Dads can underestimate their importance a little girl’s life but being a good role model and being actively involved in her world, right through into her teenage years, has huge social and health benefits for her. When Dads can build a close and healthy relationship with daughters, they are better protected from cultural and media female sexualisation that is directed at young girls. Girls who have involved, loving dads are not as susceptible to harmful behaviours such as radical dieting or binge drinking as a teen and do better in school and in other areas. Dads active involvement helps her develop a healthy sense of self and ultimately it will help her choose a partner who will treat her well.
Common myths around father-daughter relationships
Myth: Women are naturally better carers of young children than men.
Busted: Women are not natural experts – when left in charge of babies, men and women can develop skills at the same rate.
Myth: Fathers should be more like mothers.
Busted: Fathers should be fathers, and mothers should be mothers. Men look at things differently to women and have something unique to offer.
Myth: Young children need their mother more than their father.
Busted: Among 1-2 years olds, even a child who spends relatively little time with dad, can become as psychologically attached to him as to Mum.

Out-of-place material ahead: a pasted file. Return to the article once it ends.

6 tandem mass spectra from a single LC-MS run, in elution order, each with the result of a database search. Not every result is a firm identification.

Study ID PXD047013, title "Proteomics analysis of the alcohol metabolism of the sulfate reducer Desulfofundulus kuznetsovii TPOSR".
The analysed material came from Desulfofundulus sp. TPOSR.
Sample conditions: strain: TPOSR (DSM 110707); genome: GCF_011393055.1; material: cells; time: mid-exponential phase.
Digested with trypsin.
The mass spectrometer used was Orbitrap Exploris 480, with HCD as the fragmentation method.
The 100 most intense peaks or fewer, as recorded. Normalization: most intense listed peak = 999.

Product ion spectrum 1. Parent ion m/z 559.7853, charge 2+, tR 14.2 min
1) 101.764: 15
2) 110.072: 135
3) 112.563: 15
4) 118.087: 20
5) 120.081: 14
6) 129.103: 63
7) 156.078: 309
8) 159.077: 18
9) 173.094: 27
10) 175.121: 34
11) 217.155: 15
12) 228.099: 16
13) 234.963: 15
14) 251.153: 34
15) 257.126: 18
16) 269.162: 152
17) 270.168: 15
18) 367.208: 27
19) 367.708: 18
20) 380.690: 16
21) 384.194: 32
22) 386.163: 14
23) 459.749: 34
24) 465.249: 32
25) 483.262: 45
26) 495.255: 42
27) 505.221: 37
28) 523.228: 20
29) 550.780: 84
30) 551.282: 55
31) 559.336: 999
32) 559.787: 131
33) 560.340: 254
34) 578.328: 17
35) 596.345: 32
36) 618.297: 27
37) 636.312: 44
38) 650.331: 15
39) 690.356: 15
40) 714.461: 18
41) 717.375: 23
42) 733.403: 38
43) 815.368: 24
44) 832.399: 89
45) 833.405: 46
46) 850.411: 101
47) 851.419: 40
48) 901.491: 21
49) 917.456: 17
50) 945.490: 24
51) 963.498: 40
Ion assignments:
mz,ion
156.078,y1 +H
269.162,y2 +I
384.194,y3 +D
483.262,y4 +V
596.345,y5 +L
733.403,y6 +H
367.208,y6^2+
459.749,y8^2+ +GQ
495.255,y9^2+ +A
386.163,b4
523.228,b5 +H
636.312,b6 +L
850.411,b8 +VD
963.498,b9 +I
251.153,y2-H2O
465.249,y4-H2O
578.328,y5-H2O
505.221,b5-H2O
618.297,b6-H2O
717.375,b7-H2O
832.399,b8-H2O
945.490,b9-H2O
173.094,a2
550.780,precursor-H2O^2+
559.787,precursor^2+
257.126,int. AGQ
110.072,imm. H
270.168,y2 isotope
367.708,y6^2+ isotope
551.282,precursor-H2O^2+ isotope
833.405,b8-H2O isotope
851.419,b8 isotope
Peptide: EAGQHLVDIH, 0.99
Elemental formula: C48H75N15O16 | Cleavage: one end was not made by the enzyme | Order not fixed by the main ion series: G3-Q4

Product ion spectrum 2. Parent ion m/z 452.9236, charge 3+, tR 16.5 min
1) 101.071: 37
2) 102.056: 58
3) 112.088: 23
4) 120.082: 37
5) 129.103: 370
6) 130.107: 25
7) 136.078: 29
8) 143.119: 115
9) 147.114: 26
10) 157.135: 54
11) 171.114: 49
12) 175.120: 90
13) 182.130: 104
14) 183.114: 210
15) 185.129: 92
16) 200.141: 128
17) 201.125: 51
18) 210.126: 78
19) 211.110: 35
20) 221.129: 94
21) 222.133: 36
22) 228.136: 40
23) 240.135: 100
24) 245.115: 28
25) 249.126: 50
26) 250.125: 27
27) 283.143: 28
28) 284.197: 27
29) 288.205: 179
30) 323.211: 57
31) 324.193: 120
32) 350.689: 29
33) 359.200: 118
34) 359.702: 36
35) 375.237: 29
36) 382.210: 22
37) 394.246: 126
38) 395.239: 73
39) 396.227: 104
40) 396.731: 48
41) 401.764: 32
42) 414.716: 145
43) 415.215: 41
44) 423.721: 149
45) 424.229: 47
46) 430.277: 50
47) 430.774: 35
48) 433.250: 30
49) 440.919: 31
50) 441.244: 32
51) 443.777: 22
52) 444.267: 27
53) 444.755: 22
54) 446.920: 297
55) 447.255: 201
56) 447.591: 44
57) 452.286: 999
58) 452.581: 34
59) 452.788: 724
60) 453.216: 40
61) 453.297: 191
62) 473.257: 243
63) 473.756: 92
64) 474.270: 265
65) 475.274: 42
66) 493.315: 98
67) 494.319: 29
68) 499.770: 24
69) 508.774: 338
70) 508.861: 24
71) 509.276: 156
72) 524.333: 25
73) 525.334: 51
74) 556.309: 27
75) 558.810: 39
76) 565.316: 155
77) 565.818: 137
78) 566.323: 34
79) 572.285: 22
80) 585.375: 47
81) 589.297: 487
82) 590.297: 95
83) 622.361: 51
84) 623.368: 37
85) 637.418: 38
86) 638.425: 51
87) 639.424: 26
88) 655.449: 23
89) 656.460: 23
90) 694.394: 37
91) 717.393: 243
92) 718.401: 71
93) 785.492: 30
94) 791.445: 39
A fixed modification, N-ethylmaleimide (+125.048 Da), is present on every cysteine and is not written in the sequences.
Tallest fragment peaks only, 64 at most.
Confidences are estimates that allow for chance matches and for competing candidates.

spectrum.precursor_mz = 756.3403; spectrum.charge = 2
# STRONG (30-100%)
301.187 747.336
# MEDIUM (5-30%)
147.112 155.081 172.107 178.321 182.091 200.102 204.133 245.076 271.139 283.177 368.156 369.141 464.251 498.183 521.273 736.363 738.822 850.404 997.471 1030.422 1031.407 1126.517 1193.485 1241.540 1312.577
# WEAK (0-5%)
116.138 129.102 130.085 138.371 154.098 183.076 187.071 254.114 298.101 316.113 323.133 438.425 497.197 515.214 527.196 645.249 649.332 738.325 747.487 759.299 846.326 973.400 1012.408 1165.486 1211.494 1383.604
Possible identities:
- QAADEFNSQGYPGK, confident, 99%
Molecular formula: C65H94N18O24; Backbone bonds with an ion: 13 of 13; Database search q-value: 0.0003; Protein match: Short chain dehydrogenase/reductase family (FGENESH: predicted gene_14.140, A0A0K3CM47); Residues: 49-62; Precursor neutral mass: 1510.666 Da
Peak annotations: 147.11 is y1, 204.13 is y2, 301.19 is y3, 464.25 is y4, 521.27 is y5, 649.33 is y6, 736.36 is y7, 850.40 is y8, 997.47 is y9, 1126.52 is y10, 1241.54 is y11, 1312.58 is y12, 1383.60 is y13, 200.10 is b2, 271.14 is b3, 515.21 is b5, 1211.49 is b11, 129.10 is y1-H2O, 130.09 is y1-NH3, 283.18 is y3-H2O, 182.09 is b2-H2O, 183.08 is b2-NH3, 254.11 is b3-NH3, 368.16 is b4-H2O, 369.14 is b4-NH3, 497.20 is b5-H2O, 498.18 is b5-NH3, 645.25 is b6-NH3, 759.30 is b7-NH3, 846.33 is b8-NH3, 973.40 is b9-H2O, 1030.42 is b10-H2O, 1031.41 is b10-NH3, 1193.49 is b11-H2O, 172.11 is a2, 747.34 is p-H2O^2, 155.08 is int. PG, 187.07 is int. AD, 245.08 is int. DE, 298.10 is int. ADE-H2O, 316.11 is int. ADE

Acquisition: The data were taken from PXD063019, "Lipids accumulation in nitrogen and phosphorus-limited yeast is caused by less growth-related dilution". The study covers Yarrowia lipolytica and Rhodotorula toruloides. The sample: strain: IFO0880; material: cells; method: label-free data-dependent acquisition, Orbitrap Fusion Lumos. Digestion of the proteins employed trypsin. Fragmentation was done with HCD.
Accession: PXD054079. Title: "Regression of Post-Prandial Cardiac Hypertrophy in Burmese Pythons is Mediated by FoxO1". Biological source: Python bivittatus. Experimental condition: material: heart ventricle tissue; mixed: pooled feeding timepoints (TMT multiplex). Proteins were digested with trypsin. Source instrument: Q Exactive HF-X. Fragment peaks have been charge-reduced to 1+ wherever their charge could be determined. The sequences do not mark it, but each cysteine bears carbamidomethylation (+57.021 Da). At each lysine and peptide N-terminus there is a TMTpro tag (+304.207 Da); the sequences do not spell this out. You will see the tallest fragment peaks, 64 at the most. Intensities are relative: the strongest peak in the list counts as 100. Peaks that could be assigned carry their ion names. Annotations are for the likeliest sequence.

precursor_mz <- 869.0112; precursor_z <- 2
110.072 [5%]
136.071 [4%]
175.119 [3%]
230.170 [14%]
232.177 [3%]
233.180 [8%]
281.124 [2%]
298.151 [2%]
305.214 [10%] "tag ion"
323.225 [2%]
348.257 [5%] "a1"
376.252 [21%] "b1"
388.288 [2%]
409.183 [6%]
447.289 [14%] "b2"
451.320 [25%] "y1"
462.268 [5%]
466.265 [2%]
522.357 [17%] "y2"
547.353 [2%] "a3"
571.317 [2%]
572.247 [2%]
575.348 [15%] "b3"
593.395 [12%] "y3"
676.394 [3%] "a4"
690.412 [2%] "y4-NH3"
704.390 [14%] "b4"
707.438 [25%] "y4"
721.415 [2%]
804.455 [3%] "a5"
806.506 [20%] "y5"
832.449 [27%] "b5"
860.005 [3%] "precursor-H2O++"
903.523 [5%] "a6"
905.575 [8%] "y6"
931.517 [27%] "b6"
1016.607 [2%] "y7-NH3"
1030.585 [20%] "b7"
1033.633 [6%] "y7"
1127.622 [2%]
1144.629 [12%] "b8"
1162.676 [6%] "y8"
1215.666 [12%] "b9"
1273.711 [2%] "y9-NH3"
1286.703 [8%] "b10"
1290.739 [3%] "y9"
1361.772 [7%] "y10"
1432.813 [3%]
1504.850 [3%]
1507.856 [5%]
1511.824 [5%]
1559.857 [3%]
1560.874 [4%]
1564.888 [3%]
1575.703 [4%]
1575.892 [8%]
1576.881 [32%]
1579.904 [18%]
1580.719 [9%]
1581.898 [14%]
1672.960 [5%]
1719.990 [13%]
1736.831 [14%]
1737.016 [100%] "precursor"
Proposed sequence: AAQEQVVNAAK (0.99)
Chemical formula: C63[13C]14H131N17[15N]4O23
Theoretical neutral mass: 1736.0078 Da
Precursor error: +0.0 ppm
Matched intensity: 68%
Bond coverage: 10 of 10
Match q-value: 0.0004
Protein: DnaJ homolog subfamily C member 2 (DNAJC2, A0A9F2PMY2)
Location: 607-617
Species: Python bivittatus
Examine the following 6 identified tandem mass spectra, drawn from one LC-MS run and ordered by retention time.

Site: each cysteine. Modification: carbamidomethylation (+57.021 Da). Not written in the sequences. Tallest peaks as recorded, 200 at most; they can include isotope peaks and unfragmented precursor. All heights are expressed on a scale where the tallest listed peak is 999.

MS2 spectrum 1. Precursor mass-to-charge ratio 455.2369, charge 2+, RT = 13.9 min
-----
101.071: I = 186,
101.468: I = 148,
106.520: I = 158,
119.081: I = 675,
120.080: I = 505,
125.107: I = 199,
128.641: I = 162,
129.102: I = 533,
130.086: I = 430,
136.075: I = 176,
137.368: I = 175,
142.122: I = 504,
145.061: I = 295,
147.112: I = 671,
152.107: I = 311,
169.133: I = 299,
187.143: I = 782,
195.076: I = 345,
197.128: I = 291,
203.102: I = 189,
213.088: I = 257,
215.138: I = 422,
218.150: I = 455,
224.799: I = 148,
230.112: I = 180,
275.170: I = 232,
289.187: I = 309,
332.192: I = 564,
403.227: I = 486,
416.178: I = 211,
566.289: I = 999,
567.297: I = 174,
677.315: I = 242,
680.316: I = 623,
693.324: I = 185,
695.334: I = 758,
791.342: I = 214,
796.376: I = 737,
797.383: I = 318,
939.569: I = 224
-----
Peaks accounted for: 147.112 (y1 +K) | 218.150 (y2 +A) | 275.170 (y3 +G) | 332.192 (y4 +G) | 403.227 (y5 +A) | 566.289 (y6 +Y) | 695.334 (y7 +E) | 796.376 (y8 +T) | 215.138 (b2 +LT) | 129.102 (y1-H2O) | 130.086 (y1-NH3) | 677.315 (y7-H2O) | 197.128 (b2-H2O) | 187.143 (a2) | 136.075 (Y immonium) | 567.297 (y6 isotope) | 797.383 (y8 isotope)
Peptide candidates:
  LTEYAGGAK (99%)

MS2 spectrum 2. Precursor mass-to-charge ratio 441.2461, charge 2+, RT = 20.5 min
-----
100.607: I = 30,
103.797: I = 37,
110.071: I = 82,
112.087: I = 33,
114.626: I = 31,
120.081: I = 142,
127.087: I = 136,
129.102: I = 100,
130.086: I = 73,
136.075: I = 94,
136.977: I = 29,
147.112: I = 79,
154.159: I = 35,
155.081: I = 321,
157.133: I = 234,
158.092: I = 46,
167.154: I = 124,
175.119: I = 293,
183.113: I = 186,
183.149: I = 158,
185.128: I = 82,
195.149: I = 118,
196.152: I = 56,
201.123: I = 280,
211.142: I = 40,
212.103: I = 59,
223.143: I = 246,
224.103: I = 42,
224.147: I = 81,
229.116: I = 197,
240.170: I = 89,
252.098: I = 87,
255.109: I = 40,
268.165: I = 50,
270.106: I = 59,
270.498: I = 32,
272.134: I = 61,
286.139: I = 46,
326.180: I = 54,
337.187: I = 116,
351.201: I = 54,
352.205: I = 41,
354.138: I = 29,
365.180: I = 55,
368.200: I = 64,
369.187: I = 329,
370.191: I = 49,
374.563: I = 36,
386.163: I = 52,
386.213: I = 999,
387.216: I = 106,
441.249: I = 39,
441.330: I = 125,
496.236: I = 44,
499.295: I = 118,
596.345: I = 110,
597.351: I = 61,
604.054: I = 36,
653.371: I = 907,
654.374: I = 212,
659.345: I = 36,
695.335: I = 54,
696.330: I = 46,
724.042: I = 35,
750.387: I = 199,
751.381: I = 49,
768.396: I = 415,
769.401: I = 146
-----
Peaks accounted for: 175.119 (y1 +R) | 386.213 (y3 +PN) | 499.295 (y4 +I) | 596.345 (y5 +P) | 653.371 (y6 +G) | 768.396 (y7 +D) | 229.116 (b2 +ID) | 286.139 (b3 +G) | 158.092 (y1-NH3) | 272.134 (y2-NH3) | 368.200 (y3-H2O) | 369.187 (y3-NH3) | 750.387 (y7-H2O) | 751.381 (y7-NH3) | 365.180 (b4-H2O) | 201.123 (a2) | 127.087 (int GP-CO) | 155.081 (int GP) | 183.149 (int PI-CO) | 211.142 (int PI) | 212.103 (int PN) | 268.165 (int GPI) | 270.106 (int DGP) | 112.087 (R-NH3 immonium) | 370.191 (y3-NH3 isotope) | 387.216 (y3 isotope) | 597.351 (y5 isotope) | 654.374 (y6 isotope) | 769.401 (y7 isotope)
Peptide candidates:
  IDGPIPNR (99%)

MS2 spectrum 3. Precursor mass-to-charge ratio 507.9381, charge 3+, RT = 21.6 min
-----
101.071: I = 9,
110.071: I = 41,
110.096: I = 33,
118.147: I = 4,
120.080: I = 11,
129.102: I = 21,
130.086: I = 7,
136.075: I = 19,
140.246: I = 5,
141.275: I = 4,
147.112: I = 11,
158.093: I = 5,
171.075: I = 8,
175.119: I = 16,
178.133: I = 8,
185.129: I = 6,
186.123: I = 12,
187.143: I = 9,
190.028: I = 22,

Myth: The man should earn the money and the women take care of the house and children.
Busted: There are no longer “traditional” roles for men and women. Many men choose to balance work and family life more equally and some even take on the primary parenting role.
Here are few ideas to help build the Dad-Daughter bond:
- Play with her – including physical play
- Teach her new things
- Learn about the development of girls
- Be aware and informed of the issues facing girls/women today
- Show respect to her mother
- Share your life experiences
- Read and listen to music together
- Tell her you are proud of her
- Help with homework/housework
- Be there for important moments where possible
- Learn her interests and friends. Find a shared interest
- Develop rituals – Daddy-daughter dates
- Write notes and letters, SMS, email
- Ask her how she feels, her opinion (before yours)
- Know and talk to her teacher
- If you talk to your daughter now, chances are she'll talk to you later
- Don’t forget to speak to other Dads or reach out for support if needed